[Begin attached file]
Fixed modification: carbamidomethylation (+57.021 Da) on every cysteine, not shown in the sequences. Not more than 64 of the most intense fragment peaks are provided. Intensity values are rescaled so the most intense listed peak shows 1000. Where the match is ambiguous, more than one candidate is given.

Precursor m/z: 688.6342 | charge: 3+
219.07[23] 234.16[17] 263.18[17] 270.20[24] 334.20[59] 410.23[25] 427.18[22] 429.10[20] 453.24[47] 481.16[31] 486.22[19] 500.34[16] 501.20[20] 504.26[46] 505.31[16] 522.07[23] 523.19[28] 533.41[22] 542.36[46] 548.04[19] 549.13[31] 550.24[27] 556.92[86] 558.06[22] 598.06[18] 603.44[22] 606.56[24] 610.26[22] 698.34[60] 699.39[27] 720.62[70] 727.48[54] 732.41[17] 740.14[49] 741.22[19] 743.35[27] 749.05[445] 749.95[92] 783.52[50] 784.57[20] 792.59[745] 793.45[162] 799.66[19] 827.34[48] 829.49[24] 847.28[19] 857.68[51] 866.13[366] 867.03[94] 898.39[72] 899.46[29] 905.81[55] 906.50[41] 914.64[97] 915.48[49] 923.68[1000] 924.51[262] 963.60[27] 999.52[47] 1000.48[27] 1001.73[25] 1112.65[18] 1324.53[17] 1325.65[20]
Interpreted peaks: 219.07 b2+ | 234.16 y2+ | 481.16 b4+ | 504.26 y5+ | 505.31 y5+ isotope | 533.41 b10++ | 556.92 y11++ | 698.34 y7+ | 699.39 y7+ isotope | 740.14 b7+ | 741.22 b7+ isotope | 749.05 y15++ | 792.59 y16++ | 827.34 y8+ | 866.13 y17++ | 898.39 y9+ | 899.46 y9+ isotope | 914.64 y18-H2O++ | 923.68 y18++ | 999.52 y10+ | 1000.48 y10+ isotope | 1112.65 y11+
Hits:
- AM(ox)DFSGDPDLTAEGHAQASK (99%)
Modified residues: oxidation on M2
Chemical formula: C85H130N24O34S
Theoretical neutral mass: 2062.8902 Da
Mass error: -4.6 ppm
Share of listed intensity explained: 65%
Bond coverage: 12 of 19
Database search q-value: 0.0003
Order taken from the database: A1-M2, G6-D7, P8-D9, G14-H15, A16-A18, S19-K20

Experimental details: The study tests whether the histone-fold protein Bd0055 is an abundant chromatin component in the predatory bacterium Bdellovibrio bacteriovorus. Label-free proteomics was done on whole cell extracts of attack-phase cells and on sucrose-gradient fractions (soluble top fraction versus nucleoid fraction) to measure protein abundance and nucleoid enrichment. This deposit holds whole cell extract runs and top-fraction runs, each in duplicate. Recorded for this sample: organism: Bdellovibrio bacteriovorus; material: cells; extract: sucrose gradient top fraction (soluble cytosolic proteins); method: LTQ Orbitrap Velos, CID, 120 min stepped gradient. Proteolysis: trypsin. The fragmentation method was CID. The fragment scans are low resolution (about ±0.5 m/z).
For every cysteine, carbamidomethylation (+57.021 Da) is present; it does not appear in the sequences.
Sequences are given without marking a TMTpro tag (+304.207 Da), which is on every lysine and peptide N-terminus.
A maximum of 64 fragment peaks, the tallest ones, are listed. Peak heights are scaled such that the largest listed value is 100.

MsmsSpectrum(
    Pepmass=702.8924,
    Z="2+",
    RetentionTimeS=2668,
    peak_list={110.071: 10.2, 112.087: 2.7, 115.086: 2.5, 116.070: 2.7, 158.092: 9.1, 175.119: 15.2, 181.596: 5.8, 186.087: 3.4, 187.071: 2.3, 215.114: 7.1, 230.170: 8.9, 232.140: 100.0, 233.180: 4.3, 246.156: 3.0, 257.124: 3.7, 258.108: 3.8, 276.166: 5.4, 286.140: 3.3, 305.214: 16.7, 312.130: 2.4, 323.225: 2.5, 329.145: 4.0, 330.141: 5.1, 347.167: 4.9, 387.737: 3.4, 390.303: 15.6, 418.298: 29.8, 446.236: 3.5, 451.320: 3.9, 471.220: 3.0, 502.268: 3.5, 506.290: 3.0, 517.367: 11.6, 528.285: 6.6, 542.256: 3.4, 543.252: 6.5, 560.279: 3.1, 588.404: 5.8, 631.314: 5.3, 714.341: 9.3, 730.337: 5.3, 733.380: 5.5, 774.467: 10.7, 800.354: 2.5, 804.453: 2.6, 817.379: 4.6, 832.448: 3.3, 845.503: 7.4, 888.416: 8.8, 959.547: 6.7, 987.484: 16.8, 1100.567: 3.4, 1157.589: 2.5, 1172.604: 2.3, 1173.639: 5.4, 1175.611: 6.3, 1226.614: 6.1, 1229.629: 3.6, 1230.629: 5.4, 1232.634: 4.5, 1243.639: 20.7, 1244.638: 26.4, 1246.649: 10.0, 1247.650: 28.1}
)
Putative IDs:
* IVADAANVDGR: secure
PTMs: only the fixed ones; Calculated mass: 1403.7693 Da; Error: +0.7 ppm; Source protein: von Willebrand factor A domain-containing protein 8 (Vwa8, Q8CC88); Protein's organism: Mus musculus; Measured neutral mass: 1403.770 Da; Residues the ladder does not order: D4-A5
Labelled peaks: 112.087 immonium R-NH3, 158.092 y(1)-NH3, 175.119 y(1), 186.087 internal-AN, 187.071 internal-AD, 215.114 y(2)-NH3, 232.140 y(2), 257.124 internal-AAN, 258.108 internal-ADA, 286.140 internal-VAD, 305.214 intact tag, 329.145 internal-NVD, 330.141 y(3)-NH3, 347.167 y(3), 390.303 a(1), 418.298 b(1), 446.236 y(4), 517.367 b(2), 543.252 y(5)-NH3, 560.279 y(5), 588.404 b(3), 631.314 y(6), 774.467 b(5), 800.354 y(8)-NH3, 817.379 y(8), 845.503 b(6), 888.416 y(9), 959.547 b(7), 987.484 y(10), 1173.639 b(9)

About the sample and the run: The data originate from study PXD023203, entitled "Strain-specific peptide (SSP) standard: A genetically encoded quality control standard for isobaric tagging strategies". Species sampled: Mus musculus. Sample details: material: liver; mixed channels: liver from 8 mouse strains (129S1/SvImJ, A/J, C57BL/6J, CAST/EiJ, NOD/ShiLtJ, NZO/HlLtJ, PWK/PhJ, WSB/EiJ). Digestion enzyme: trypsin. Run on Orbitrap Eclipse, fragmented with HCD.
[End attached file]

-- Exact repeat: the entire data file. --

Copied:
Fixed modification: carbamidomethylation (+57.021 Da) on every cysteine, not shown in the sequences. Not more than 64 of the most intense fragment peaks are provided. Intensity values are rescaled so the most intense listed peak shows 1000. Where the match is ambiguous, more than one candidate is given.

Precursor m/z: 688.6342 | charge: 3+
219.07[23] 234.16[17] 263.18[17] 270.20[24] 334.20[59] 410.23[25] 427.18[22] 429.10[20] 453.24[47] 481.16[31] 486.22[19] 500.34[16] 501.20[20] 504.26[46] 505.31[16] 522.07[23] 523.19[28] 533.41[22] 542.36[46] 548.04[19] 549.13[31] 550.24[27] 556.92[86] 558.06[22] 598.06[18] 603.44[22] 606.56[24] 610.26[22] 698.34[60] 699.39[27] 720.62[70] 727.48[54] 732.41[17] 740.14[49] 741.22[19] 743.35[27] 749.05[445] 749.95[92] 783.52[50] 784.57[20] 792.59[745] 793.45[162] 799.66[19] 827.34[48] 829.49[24] 847.28[19] 857.68[51] 866.13[366] 867.03[94] 898.39[72] 899.46[29] 905.81[55] 906.50[41] 914.64[97] 915.48[49] 923.68[1000] 924.51[262] 963.60[27] 999.52[47] 1000.48[27] 1001.73[25] 1112.65[18] 1324.53[17] 1325.65[20]
Interpreted peaks: 219.07 b2+ | 234.16 y2+ | 481.16 b4+ | 504.26 y5+ | 505.31 y5+ isotope | 533.41 b10++ | 556.92 y11++ | 698.34 y7+ | 699.39 y7+ isotope | 740.14 b7+ | 741.22 b7+ isotope | 749.05 y15++ | 792.59 y16++ | 827.34 y8+ | 866.13 y17++ | 898.39 y9+ | 899.46 y9+ isotope | 914.64 y18-H2O++ | 923.68 y18++ | 999.52 y10+ | 1000.48 y10+ isotope | 1112.65 y11+
Hits:
- AM(ox)DFSGDPDLTAEGHAQASK (99%)
Modified residues: oxidation on M2
Chemical formula: C85H130N24O34S
Theoretical neutral mass: 2062.8902 Da
Mass error: -4.6 ppm
Share of listed intensity explained: 65%
Bond coverage: 12 of 19
Database search q-value: 0.0003
Order taken from the database: A1-M2, G6-D7, P8-D9, G14-H15, A16-A18, S19-K20

Experimental details: The study tests whether the histone-fold protein Bd0055 is an abundant chromatin component in the predatory bacterium Bdellovibrio bacteriovorus. Label-free proteomics was done on whole cell extracts of attack-phase cells and on sucrose-gradient fractions (soluble top fraction versus nucleoid fraction) to measure protein abundance and nucleoid enrichment. This deposit holds whole cell extract runs and top-fraction runs, each in duplicate. Recorded for this sample: organism: Bdellovibrio bacteriovorus; material: cells; extract: sucrose gradient top fraction (soluble cytosolic proteins); method: LTQ Orbitrap Velos, CID, 120 min stepped gradient. Proteolysis: trypsin. The fragmentation method was CID. The fragment scans are low resolution (about ±0.5 m/z).
For every cysteine, carbamidomethylation (+57.021 Da) is present; it does not appear in the sequences.
Sequences are given without marking a TMTpro tag (+304.207 Da), which is on every lysine and peptide N-terminus.
A maximum of 64 fragment peaks, the tallest ones, are listed. Peak heights are scaled such that the largest listed value is 100.

MsmsSpectrum(
    Pepmass=702.8924,
    Z="2+",
    RetentionTimeS=2668,
    peak_list={110.071: 10.2, 112.087: 2.7, 115.086: 2.5, 116.070: 2.7, 158.092: 9.1, 175.119: 15.2, 181.596: 5.8, 186.087: 3.4, 187.071: 2.3, 215.114: 7.1, 230.170: 8.9, 232.140: 100.0, 233.180: 4.3, 246.156: 3.0, 257.124: 3.7, 258.108: 3.8, 276.166: 5.4, 286.140: 3.3, 305.214: 16.7, 312.130: 2.4, 323.225: 2.5, 329.145: 4.0, 330.141: 5.1, 347.167: 4.9, 387.737: 3.4, 390.303: 15.6, 418.298: 29.8, 446.236: 3.5, 451.320: 3.9, 471.220: 3.0, 502.268: 3.5, 506.290: 3.0, 517.367: 11.6, 528.285: 6.6, 542.256: 3.4, 543.252: 6.5, 560.279: 3.1, 588.404: 5.8, 631.314: 5.3, 714.341: 9.3, 730.337: 5.3, 733.380: 5.5, 774.467: 10.7, 800.354: 2.5, 804.453: 2.6, 817.379: 4.6, 832.448: 3.3, 845.503: 7.4, 888.416: 8.8, 959.547: 6.7, 987.484: 16.8, 1100.567: 3.4, 1157.589: 2.5, 1172.604: 2.3, 1173.639: 5.4, 1175.611: 6.3, 1226.614: 6.1, 1229.629: 3.6, 1230.629: 5.4, 1232.634: 4.5, 1243.639: 20.7, 1244.638: 26.4, 1246.649: 10.0, 1247.650: 28.1}
)
Putative IDs:
* IVADAANVDGR: secure
PTMs: only the fixed ones; Calculated mass: 1403.7693 Da; Error: +0.7 ppm; Source protein: von Willebrand factor A domain-containing protein 8 (Vwa8, Q8CC88); Protein's organism: Mus musculus; Measured neutral mass: 1403.770 Da; Residues the ladder does not order: D4-A5
Labelled peaks: 112.087 immonium R-NH3, 158.092 y(1)-NH3, 175.119 y(1), 186.087 internal-AN, 187.071 internal-AD, 215.114 y(2)-NH3, 232.140 y(2), 257.124 internal-AAN, 258.108 internal-ADA, 286.140 internal-VAD, 305.214 intact tag, 329.145 internal-NVD, 330.141 y(3)-NH3, 347.167 y(3), 390.303 a(1), 418.298 b(1), 446.236 y(4), 517.367 b(2), 543.252 y(5)-NH3, 560.279 y(5), 588.404 b(3), 631.314 y(6), 774.467 b(5), 800.354 y(8)-NH3, 817.379 y(8), 845.503 b(6), 888.416 y(9), 959.547 b(7), 987.484 y(10), 1173.639 b(9)

About the sample and the run: The data originate from study PXD023203, entitled "Strain-specific peptide (SSP) standard: A genetically encoded quality control standard for isobaric tagging strategies". Species sampled: Mus musculus. Sample details: material: liver; mixed channels: liver from 8 mouse strains (129S1/SvImJ, A/J, C57BL/6J, CAST/EiJ, NOD/ShiLtJ, NZO/HlLtJ, PWK/PhJ, WSB/EiJ). Digestion enzyme: trypsin. Run on Orbitrap Eclipse, fragmented with HCD.